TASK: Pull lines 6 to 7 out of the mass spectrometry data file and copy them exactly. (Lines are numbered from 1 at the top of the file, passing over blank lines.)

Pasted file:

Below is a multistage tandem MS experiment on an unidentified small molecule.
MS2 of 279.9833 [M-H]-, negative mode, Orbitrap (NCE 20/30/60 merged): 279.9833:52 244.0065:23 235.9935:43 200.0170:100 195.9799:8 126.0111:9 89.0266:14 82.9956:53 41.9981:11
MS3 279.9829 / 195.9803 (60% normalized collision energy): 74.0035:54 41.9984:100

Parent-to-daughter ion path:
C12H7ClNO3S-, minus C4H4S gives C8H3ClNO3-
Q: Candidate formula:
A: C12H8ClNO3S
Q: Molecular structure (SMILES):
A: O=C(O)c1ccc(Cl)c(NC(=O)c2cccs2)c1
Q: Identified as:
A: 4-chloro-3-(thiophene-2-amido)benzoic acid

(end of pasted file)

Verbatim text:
Q: Candidate formula:
A: C12H8ClNO3S